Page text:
The days of stumbling across big stacks of vintage fashion magazines seems to belong to the past.  I spotted only one, and as luck would have it, I already have this issue of Vogue in my collection.

Continuing with the doggie theme, I spotted a salesman’s book of textile samples, got all excited only to find that the swatches had been removed and the book reused as a scrapbook.  There were some adorable Scotties in it so that made me feel a bit better.

A lot of clothing dealers don’t like to do outdoor markets, but Liberty has a few that are always there, regardless of the weather. It was warm and dry this weekend which made looking even better, as some dealers only bring textiles if it is dry.

It seems like there are always a few great old dressmaker’s dummies. This one with the bustle back was the oldest one I saw at the show. (And check out the Serro Scottie camper!)

This was a new-to-me item – a homemaker’s workbook.  All aspects of keeping a 1935 house were covered, from sewing to laundry to cooking. My guess is it was used in home economics classes.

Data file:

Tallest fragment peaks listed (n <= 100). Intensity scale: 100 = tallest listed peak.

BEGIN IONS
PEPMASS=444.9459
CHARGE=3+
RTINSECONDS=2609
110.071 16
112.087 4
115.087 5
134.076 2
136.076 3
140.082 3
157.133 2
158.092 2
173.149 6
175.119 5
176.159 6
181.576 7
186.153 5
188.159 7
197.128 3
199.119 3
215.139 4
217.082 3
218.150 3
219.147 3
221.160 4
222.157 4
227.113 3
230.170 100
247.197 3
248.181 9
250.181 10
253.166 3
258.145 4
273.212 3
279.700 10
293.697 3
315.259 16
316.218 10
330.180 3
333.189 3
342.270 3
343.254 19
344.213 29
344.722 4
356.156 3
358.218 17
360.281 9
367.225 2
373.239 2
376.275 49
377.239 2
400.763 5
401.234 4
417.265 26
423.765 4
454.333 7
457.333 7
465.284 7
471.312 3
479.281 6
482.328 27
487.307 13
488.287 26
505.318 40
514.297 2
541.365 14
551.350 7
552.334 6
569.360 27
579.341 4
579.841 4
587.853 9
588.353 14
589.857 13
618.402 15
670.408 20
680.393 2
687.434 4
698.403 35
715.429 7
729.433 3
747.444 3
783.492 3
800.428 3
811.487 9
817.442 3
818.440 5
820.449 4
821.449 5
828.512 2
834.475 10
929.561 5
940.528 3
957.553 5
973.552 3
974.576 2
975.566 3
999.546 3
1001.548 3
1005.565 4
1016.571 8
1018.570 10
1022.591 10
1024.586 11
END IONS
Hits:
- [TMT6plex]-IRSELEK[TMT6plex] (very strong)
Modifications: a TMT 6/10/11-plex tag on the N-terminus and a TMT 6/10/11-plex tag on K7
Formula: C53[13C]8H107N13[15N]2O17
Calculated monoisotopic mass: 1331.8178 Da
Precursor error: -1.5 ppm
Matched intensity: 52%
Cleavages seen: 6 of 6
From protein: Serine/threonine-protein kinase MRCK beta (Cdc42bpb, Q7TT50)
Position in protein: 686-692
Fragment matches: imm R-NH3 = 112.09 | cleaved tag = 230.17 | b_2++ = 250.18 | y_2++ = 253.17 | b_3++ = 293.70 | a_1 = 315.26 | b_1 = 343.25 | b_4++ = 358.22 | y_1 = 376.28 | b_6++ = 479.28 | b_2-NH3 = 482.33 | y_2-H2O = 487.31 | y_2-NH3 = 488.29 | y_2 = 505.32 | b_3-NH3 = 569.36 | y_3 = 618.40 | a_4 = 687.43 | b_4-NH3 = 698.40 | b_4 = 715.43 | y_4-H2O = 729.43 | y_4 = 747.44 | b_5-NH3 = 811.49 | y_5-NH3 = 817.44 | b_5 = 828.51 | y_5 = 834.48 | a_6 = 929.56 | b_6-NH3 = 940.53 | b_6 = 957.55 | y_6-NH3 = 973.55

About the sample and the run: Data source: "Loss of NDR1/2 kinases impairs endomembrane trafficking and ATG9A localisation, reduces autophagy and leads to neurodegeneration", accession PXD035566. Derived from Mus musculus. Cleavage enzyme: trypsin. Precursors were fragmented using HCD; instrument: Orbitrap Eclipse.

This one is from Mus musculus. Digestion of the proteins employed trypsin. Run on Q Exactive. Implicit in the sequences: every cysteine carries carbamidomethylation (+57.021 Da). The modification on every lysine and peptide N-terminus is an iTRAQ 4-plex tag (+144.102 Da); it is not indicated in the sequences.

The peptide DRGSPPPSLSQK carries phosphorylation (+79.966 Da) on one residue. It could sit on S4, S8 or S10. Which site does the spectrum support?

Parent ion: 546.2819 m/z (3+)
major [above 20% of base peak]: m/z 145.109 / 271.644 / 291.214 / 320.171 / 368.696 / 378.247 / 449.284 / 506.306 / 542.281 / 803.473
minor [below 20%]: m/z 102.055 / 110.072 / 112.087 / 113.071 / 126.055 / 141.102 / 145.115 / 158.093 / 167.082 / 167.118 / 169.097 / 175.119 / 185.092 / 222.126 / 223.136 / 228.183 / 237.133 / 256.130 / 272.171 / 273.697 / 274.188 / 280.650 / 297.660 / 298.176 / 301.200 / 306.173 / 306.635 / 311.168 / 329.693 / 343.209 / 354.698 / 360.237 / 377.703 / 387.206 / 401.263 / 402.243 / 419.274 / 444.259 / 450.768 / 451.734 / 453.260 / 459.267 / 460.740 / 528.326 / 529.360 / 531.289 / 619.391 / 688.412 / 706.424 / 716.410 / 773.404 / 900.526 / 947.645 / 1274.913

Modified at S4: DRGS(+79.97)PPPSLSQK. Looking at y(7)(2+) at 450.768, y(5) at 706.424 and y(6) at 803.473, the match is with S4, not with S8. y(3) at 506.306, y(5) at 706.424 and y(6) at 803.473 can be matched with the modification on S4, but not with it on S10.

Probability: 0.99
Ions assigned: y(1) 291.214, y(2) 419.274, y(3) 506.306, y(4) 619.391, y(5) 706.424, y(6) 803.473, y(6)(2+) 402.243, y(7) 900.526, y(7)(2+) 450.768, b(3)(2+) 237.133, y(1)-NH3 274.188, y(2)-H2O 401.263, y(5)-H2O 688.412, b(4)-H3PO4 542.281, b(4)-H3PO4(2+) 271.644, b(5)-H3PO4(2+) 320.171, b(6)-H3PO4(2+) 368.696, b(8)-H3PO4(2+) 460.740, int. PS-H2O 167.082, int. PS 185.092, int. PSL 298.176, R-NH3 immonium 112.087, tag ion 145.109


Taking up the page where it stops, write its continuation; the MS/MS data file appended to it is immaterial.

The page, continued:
This Kickaway box held underpants for little girls, but the company also made knickers for gym wear.  I have a pair in my collection.

Great old poster for Indian motorcycles had a great (big)  new price tag.

These double knit poly bells made a stunning display! Seriously, these are some of the best I’ve ever seen for sale, and all dead stock.

These are probably the oldest roller skates I’ve ever encountered, and only the high price tag kept me from buying them.  The wheels are made of wood, as are the soles.

I’ve also noticed that the Liberty show is attracting more sellers of country antiques.  There were lots of old rustic furniture, handmade baskets, and North Carolina pottery. This is not really my thing, but sometimes these dealers have great older textiles, which makes for a good learning experience.

All in all, it was a very good day!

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Liberty Antiques Festival, Fall 2016